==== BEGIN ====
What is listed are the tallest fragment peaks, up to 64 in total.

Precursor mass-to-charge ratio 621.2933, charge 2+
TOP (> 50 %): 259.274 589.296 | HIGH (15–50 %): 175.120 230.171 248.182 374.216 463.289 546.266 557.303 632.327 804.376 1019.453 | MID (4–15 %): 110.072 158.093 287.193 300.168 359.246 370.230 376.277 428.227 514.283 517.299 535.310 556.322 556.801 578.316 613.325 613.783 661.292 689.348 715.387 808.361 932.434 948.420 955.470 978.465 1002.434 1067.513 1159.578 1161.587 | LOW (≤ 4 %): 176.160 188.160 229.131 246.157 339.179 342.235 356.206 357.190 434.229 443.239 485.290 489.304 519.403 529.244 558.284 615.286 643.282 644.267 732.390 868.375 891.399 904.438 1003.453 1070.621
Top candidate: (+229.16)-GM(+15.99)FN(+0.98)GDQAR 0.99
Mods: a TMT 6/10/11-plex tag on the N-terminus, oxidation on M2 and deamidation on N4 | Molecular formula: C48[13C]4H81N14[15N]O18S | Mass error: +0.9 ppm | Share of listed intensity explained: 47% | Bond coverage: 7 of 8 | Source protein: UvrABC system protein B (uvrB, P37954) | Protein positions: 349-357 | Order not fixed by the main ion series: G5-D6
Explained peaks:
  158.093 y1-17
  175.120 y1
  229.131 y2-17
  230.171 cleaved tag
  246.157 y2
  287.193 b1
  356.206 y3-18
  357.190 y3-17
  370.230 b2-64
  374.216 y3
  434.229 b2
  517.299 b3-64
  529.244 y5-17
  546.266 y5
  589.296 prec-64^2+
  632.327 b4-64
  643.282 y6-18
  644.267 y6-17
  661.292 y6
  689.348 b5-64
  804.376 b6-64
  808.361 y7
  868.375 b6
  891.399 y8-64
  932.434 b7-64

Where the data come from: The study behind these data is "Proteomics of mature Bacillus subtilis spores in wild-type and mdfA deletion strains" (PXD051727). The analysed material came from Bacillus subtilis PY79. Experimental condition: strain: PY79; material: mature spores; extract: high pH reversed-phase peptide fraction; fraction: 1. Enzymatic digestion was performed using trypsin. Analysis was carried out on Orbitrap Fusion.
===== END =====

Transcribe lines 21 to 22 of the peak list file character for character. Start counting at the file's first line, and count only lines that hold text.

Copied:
  589.296 prec-64^2+
  632.327 b4-64